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Non-Prog CD Reviews

The Kin

Rondo Sessions Volume I

Review by Mark Johnson

Wow! I was surprised to receive this album in the mail. But I’m so glad that I did. This is the first true album with a 2011 release date that I’ve received.

This review is available in book format (hardcover and paperback) in Music Street Journal: 2011  Volume 2 at

Track by Track Review
Black is the Color (of My True Love’s Hair)

Sometimes you just know when an album is going to be good! That’s exactly how you feel after “Black is the Color” kicks this one off. The sound and impressions are incredible. If this is your first time hearing the band, like me, then you will probably think, as I did, that you are hearing a young Sting. Both the vocals and the music sound like something he might have done with this classic.  The soft patted drums are fantastic. The keys and guitars make this the best song on the album.

Chocolate Jesus

The Tom Waits classic “Chocolate Jesus” is well preformed. It’s hard to compete with Waits and his ability to create a mood, but they do a good job. They needed a little of that New Orleans piano and thump, like Joe Bonamassa did with “Jockey Full of Bourbon.” The washboard effect is cool, though.

Coming Home
“Coming Home” has a cool beat and plenty of rhythm. It’s jazzy and danceable.
Feeling Good
This song is well-named, as it will have you feeling good. Their take on this classic has a lot of synthesizers and sounds very electric.
You Don’t Know What Love Is
Another one of the best songs on the album is the classic “You Don’t Know What Love Is.” The piano and that Sting sounding voice is a great match.
Lonesome Old Town
I’ve been talking about Sting a lot, so why shouldn’t these guys cover a song he also covered. “Lonesome Old Town” is one of those songs. The upbeat tempo and drums make this so much fun despite the lyrics. The kazoo and bells really add to the flavor.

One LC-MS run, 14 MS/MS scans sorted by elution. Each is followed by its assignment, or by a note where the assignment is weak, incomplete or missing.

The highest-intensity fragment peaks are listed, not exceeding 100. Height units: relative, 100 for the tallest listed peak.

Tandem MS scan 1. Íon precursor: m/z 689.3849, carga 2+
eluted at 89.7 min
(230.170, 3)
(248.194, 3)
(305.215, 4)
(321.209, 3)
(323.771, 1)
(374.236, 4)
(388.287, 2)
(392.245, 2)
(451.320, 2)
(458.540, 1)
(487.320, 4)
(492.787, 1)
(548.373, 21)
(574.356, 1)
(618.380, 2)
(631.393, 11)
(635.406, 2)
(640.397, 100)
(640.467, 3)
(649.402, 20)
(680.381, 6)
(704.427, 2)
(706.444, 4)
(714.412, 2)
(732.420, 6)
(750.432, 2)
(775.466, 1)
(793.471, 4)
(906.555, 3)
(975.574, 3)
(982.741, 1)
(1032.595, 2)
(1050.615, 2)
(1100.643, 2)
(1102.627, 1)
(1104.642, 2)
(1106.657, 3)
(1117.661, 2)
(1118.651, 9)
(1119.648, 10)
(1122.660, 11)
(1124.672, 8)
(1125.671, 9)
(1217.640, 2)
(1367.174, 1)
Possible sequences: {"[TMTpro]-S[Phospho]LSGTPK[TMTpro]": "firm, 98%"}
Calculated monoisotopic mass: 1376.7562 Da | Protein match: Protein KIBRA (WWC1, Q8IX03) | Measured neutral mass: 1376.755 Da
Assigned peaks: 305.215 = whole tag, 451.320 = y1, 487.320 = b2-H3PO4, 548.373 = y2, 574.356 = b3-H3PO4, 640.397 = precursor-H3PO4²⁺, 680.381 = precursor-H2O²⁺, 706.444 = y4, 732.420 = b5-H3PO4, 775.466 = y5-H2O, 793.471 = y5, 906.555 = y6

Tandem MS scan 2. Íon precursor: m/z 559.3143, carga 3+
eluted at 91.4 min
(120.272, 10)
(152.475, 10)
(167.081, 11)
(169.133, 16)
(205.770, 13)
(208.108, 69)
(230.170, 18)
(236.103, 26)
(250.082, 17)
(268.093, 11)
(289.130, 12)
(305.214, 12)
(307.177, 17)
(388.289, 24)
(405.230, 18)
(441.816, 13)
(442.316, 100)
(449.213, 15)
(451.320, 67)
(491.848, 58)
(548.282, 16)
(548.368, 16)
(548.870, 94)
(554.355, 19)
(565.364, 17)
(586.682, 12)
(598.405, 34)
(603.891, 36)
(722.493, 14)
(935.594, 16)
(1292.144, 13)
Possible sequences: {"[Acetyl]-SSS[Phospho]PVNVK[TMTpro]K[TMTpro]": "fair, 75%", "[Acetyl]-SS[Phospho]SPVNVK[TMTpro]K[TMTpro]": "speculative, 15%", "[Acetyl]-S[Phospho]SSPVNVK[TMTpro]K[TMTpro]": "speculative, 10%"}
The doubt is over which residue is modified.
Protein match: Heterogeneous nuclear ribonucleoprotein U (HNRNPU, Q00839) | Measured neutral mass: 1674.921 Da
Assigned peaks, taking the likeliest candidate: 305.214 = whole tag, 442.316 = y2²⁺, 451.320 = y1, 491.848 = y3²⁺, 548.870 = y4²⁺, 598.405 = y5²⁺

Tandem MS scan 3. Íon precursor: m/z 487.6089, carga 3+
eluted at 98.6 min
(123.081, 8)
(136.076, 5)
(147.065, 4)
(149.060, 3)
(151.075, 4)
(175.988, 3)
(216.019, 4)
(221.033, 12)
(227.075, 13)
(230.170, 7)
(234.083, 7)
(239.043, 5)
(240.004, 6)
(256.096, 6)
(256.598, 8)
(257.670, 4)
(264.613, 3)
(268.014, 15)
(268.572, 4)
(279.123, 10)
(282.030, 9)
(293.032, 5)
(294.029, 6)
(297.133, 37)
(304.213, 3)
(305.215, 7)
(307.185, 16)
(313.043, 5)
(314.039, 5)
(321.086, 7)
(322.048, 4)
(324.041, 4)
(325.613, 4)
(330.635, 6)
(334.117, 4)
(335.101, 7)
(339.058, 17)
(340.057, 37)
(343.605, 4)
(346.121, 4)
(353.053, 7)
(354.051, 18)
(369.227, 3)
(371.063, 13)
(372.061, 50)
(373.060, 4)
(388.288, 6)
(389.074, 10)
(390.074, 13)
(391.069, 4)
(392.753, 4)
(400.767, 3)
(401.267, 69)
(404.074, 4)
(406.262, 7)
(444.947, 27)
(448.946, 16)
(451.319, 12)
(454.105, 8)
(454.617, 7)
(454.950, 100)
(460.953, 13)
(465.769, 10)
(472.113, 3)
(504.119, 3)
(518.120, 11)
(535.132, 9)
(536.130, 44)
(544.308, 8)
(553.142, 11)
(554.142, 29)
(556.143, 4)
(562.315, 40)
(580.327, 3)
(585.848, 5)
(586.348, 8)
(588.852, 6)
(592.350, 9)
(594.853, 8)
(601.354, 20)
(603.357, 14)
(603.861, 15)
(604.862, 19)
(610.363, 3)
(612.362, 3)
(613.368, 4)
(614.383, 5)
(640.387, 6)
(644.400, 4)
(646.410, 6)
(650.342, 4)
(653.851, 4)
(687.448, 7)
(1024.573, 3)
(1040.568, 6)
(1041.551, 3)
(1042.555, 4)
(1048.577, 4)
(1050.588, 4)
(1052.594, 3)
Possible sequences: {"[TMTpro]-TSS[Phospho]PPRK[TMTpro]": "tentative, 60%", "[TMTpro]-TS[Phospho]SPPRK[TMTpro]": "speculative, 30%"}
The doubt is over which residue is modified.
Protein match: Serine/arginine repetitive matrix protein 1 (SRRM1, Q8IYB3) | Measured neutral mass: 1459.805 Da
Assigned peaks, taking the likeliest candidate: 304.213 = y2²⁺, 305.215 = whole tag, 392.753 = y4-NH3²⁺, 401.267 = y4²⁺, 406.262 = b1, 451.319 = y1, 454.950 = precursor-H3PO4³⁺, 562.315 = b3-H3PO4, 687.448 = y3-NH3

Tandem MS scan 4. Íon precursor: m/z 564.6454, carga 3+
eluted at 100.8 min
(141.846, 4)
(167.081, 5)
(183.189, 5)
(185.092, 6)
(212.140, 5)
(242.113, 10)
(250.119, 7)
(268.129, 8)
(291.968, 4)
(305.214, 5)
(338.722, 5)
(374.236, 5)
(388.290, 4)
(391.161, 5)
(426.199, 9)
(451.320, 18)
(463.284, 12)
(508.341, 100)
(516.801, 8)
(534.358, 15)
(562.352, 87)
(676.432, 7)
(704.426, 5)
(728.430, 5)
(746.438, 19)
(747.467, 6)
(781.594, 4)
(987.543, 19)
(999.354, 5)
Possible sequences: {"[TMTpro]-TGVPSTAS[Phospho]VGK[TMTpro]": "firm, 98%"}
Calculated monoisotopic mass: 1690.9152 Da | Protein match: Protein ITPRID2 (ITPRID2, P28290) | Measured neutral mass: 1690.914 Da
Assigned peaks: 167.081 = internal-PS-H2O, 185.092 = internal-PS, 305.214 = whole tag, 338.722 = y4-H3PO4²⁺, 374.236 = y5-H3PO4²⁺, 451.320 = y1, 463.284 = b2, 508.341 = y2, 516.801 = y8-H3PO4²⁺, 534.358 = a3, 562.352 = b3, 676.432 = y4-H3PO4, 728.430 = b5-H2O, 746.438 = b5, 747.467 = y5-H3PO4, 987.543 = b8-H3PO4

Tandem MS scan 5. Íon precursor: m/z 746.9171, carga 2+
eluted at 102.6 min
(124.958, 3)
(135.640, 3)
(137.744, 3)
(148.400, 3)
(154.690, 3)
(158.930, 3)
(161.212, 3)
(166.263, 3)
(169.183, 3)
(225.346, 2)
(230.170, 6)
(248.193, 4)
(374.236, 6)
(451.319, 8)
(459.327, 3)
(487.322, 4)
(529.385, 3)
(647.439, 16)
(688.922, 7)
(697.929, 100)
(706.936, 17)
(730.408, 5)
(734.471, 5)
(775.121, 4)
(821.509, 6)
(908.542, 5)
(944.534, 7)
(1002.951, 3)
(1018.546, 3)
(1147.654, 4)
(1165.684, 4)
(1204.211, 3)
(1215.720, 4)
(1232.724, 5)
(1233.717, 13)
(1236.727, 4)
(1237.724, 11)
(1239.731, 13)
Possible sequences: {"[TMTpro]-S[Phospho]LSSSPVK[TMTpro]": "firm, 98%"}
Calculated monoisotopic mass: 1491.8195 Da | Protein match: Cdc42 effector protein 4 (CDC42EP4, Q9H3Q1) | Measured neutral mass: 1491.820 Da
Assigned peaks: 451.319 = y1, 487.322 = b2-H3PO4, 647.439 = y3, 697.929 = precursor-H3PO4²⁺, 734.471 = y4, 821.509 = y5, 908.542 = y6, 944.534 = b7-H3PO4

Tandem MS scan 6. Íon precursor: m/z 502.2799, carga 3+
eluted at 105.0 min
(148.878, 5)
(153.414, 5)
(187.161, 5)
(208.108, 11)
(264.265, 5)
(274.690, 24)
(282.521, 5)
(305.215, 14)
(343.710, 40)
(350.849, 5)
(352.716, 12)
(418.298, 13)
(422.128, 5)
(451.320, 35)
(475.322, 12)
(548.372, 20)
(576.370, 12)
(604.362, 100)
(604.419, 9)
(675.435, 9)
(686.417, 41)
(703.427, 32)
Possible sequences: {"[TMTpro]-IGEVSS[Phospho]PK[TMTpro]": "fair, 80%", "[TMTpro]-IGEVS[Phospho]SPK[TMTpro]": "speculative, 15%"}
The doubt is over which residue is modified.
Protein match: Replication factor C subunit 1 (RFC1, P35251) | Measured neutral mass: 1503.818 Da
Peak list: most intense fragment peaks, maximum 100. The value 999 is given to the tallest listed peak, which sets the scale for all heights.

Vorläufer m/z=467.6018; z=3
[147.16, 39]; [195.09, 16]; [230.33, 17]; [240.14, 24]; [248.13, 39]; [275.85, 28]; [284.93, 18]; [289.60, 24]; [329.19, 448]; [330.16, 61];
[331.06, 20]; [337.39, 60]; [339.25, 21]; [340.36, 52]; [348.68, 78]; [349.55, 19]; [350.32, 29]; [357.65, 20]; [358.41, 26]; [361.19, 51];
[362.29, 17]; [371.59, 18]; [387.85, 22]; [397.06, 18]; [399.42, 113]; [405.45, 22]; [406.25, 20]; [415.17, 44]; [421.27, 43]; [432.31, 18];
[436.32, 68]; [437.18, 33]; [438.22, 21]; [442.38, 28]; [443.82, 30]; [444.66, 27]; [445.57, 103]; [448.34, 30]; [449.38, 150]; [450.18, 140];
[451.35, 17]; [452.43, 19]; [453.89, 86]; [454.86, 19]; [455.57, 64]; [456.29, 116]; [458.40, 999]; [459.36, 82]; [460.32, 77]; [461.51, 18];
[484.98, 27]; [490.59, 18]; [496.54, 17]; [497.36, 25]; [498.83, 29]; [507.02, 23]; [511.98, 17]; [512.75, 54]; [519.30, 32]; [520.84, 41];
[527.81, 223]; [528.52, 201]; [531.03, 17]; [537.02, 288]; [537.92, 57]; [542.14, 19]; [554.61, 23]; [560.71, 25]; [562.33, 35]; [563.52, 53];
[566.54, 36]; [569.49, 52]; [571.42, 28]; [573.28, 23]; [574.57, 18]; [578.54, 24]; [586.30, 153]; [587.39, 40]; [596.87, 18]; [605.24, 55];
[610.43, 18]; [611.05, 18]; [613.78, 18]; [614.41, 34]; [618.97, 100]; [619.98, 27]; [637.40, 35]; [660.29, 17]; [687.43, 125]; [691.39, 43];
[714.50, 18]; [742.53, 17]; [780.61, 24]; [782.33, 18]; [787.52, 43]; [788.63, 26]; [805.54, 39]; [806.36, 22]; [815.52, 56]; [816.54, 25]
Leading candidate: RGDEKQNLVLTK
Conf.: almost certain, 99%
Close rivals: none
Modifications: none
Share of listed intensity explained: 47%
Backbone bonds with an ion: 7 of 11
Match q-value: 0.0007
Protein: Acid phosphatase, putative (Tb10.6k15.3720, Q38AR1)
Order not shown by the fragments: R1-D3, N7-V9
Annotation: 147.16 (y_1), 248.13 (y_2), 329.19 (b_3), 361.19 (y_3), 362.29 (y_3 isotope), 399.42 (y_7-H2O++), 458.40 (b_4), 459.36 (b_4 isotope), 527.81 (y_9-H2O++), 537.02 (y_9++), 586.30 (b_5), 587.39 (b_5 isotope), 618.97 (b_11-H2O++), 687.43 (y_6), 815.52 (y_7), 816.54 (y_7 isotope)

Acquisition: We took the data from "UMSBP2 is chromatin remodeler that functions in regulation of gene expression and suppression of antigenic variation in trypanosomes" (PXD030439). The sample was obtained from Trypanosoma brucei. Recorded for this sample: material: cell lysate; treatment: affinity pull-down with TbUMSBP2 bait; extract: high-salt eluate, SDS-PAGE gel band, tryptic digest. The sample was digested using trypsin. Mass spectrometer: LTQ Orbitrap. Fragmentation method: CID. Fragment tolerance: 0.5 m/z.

In the Dark
This will take you back a ways to early jazz. It features great music that is well performed.
How do you improve on a song which has been covered so many times? Well, they did it with the Cy Coleman classic “Witchcraft,” by adding a few new twists. The bluesy guitar, mean streak drums and bass give it an even darker side than the lyrics intend. This is another of the best songs on the album.
How High the Moon
“How High the Moon” opens with cool guitars and percussion. You’d never know this was once sung by Ella Fitzgerald and Gloria Gaynor. The drums are excellent. This is a very good interpretation of this classic. The bass is excellent and turns this into a rock song.
Who is He (and What is He to You)?
This is easily the best song on the album. It has a funky Boz Scaggs, Black Keys sound to it, until it stops and slows down to an almost Tom Waits beat, then picks up again. The keyboard effects and synth backup is tremendous. The organ lights this one up well.
Real Real
Nina Simone’s song, “Real Real,” is a whole lot of fun to end the album with and leave you with your feet tapping.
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